Having worked as a translator for many years, occasionally writing a book of my own, I have made reading and writing my profession. Electrified language has been my daily business ever since I bought my first computer with wordprocessing software. So when I heard, some two years ago, of a new, accessible universe of information, of some kind of new electronic library, I became curious. I even felt it was sort of a professional duty to have a look at what the Internet was and to see if it could be put to use in the service of my writing, my translating, my permanent search for words, facts and information. My initial fears at stepping into that foreign territory which some praised as a new heaven of multiple joys, while others depicted it as a mere flatland of trash, dissolved quite quickly. I of course came upon much trash, waste and junk, but I also found some valuable things, even treasures. And what was more, I soon felt that, as a reader, I was fairly well prepared to handle the on-line world of electronic arts, literature and information - at least better prepared than that allegedly ideally equipped net-person, the so-called surfer.
Just when I was making my first steps into the realm of electronic archives and hyperlinked literature, a book originally published in the United States appeared in Germany, which some of you certainly will know: »Silicon Snake Oil. Second Thoughts on the Information Highway« by Clifford Stoll. Its American title has a rather funny ring to it, I feel, but the title which was choosen for the German edition sounds not only more serious but downright threatening and alarming: »Die Wüste Internet« - literally: The Desert or the Wilderness of the Internet. And indeed Clifford Stoll, who himself has been on-line for fifteen long, long years, had some bad news for me:
»I´m waving a flag. A yellow flag, that says: >You´re entering a nonexistent universe. Consider the consequences.< - It´s an unreal universe, a soluble tissue of nothingness. While the Internet beckons brightly, seductively flashing an icon of knowledge-as-power, this nonplace lures us to surrender our time on earth. A poor substitute it is, this virtual reality where frustration is legion and where - in the holy name of Education and Progress - important aspects of human interactions are relentlessly devalued.«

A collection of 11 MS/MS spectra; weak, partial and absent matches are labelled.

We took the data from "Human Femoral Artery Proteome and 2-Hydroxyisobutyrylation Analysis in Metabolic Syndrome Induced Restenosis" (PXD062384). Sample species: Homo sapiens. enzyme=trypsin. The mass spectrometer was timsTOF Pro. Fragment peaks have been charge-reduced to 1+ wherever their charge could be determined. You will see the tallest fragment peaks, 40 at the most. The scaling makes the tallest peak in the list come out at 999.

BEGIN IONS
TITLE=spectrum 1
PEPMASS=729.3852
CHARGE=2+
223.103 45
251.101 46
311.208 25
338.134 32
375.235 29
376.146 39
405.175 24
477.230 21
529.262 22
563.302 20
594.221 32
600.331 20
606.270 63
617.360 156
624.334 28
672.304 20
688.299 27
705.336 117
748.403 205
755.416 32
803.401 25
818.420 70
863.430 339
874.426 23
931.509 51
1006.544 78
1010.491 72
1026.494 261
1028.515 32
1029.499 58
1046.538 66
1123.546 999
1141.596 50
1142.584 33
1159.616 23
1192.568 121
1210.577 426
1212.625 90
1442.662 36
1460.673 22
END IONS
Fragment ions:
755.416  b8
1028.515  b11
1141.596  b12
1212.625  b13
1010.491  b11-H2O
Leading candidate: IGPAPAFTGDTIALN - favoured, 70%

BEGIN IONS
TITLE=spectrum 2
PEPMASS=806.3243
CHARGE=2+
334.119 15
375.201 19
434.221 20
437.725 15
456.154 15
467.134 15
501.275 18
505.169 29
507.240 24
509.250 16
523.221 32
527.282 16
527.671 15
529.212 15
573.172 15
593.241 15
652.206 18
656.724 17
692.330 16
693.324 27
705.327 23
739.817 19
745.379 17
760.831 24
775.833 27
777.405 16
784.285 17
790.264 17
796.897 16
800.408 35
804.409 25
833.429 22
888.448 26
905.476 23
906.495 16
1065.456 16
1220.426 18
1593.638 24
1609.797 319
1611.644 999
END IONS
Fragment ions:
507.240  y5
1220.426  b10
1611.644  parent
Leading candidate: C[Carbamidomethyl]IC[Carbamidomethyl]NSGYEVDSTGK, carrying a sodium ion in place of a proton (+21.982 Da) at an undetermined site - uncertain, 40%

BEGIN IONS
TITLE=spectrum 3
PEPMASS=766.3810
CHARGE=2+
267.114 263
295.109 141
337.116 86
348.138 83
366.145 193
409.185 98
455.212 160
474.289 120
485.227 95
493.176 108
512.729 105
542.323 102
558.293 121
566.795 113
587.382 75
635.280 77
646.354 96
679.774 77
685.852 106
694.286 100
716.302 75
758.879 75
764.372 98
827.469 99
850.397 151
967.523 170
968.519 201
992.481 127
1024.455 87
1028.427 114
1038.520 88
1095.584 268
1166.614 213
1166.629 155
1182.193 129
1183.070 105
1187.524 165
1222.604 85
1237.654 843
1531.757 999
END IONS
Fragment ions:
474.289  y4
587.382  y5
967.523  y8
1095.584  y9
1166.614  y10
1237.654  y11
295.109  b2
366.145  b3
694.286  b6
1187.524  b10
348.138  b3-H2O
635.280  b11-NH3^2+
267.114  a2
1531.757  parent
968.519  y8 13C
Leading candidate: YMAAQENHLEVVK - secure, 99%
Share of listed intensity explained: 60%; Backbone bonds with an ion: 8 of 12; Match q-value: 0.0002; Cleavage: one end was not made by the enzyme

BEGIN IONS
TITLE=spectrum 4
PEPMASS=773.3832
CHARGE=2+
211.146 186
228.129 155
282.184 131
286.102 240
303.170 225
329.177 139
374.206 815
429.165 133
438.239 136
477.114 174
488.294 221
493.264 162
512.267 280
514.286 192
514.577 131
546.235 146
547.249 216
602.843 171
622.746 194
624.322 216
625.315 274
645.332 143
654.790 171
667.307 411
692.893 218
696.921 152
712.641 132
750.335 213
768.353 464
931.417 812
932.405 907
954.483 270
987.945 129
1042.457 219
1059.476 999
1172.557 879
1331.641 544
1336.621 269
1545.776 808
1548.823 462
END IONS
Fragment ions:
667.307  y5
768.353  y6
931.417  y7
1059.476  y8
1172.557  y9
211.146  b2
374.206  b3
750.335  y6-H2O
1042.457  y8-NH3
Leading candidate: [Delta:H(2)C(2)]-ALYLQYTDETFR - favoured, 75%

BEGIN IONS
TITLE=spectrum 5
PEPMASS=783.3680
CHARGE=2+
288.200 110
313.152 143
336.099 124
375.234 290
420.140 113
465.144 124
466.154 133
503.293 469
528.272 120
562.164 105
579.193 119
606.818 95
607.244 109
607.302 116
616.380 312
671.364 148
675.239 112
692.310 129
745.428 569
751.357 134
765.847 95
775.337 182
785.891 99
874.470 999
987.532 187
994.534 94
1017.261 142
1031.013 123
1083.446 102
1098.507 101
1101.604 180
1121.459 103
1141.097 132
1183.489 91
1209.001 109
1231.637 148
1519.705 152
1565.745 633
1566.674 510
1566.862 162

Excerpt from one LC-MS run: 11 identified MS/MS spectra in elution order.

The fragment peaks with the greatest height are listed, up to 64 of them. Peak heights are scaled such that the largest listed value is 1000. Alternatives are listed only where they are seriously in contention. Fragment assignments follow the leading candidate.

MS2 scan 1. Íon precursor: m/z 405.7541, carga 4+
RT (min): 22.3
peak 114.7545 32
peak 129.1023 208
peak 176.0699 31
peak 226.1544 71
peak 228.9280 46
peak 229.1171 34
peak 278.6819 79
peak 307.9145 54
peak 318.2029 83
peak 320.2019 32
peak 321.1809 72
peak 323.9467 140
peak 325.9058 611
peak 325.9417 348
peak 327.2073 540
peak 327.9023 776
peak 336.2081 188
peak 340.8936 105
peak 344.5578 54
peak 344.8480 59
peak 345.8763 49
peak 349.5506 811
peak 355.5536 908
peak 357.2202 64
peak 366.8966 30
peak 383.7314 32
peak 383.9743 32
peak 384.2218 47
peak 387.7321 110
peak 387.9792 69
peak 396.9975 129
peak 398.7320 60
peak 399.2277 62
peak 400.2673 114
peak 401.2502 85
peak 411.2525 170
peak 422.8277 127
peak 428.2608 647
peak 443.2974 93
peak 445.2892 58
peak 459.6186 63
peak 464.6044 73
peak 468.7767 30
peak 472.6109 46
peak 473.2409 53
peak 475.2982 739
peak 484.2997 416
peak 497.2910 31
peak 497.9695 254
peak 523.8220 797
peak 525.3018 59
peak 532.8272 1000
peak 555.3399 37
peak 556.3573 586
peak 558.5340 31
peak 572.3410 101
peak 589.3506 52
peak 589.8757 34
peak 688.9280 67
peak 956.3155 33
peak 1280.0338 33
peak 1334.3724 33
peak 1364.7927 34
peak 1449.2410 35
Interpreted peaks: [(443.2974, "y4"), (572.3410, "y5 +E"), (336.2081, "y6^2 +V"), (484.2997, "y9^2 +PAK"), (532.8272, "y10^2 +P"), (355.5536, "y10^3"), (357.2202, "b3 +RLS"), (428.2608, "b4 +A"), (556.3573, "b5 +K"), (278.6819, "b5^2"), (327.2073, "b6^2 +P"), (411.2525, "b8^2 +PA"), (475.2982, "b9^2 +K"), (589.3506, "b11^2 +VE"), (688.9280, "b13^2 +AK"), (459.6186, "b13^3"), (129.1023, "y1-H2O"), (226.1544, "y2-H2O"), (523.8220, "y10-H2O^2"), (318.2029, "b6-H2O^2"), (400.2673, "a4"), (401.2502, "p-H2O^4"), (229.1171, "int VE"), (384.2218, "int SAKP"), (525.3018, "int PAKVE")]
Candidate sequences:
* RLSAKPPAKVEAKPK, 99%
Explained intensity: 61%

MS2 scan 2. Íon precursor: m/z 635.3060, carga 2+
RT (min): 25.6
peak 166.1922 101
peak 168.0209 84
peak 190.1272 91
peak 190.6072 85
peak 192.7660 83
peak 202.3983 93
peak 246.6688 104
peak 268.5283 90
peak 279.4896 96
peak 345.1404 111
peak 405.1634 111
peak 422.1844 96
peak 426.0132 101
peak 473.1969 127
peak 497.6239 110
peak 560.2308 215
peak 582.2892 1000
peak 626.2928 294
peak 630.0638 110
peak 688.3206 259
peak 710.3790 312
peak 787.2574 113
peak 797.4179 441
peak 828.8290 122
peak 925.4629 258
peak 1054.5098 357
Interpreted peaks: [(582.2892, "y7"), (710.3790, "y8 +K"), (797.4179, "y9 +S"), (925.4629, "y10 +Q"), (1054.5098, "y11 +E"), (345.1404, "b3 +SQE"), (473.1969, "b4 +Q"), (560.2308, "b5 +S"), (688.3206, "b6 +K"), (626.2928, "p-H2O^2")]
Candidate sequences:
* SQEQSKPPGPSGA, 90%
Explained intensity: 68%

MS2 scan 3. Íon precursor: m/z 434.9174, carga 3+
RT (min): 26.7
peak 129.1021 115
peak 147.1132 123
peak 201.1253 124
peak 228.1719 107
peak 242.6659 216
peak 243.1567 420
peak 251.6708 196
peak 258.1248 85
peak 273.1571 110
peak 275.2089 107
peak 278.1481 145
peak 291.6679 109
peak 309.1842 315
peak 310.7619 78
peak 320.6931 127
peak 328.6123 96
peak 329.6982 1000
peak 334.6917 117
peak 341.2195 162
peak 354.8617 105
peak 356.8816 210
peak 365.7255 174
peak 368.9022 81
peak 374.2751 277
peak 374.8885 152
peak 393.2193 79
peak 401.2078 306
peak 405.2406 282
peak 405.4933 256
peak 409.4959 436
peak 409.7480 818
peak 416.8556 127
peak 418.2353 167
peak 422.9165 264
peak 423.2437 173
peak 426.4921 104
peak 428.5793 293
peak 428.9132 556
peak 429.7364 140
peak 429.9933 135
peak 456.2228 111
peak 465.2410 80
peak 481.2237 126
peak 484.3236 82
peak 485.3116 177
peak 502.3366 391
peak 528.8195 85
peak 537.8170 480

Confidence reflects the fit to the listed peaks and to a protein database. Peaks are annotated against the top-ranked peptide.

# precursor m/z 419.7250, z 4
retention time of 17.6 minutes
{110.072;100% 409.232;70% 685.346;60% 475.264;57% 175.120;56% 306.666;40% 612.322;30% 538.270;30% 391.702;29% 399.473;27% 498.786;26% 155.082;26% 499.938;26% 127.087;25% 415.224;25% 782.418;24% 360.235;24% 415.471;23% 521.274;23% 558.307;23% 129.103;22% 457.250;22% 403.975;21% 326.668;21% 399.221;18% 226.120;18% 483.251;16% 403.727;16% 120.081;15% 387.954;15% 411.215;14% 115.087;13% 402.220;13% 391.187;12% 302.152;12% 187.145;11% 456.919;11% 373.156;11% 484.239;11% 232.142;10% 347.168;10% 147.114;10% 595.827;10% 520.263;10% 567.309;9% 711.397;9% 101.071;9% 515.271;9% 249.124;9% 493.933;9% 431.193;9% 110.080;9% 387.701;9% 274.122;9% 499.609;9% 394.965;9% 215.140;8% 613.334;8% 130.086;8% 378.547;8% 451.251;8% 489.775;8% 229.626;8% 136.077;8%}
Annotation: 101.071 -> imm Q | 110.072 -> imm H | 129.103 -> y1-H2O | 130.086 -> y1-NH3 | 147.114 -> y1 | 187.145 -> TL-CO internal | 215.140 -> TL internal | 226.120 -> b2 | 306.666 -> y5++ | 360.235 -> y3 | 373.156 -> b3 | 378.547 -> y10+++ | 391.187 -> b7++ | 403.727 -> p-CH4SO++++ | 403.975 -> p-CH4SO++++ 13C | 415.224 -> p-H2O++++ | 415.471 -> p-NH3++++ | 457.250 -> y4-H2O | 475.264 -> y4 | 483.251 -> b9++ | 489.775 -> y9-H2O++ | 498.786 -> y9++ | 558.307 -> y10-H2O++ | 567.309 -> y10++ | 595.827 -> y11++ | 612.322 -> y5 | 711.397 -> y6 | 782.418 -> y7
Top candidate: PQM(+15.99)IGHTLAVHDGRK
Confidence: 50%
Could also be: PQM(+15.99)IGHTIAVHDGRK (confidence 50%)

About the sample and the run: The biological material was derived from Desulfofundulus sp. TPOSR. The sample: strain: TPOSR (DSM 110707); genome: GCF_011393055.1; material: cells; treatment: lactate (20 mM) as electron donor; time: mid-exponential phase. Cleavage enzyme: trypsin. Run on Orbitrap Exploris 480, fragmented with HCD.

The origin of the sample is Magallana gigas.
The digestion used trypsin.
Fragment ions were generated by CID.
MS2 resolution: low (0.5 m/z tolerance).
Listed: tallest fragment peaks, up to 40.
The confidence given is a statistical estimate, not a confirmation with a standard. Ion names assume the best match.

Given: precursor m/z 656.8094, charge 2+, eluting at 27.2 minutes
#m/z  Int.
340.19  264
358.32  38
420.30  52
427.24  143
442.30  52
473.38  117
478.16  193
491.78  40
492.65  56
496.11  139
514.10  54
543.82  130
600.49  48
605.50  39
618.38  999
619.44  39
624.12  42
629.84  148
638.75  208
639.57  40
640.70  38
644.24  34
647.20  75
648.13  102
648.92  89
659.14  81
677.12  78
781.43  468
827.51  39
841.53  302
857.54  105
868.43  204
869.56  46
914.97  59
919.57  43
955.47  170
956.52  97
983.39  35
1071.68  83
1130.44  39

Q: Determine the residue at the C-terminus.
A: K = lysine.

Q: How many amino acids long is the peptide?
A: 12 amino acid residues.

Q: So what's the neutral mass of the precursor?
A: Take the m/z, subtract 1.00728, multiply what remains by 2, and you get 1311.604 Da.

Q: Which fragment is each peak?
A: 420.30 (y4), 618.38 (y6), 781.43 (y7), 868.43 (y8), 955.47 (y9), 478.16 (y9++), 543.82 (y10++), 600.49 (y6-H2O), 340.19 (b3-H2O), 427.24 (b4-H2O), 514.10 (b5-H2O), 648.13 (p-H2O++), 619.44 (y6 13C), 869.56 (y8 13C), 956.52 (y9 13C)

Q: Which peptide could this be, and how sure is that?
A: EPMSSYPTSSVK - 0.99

Initially, I was shocked by the prospects depicted in this sermon. But I soon recovered, especially when I noticed that in this preachy paragraph Clifford Stoll had, obviously without realizing it, done nothing else but to describe experiences everybody has, if you think about it, when reading printed books. Indeed every sentence in this sermon about the evils of the Internet holds true for the world of books - and what is presented to us as a vice in the on-line world would seem to most of us, including Clifford Stoll, a virtue in the realm of literature: Reading a novel, a play, an old legend, a book of the Bible certainly means to surrender valuable lifetime to a »nonplace«; it means to move around in an »unreal universe«, a »soluble tissue of nothingness«; often all this is done »in the holy name of Education« and even »Progress«. And certainly there are few people around who try to »devalue important aspects of human interactions« as relentlessly as readers do when they concentrate on their books and do not wish to be disturbed by anyone.
In short: what was meant by Clifford Stoll as a passionate warning against the dangers of the Internet changed colour and turned, at least to my mind, into an ironically disguised recommendation.
To wander around in »nonplaces«, in virtual worlds of many shades - is something that readers have done ever since language was put down on paper, parchment or papyrus. And in doing so they seem to have accumulated some special experiences which can perhaps be useful when dealing with the sort of dangers which now allegedly lurk behind the computer screen. Warnings against these dangers - against self-isolation, against taking mere appearances for reality, against losing one´s own identity within dream-worlds, against becoming addicted to the virtual contents of these dream-worlds - all these warning were already voiced in the same vein two centuries ago by well-meaning educators and clerics speaking on the pitfalls of novel-reading!
Indeed, there are additional reasons why we should remain confident that readers are fairly well equipped for the Internet.
Readers have grasped what others obviously still have to learn: that, in the long run, surfing is not an appropriate way of handling signs, symbols, texts, and even images. The surfer dances on the crest of the wave and has to keep gliding in order not to drown. He is unable to stay and take a closer look. His contact with contents remains most superficial. In a library, his counterpart would be someone browsing along the shelves, reading a title on the back of a book here and there, on occasion, if infrequently, taking a volume in his hand, leafing through it and reading one or two sentences. The books are there and the surfing visitor of the library can enjoy their existence, but unless he stops to surf he will not be able to make any reasonable use of them.